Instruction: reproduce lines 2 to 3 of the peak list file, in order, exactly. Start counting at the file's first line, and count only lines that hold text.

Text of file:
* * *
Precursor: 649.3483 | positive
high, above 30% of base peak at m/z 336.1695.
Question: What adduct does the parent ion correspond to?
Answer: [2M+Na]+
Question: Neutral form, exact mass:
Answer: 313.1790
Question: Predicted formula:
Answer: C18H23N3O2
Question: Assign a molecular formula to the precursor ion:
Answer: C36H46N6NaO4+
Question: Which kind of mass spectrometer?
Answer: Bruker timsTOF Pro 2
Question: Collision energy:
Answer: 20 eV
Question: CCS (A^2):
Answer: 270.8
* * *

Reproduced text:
high, above 30% of base peak at m/z 336.1695.
Question: What adduct does the parent ion correspond to?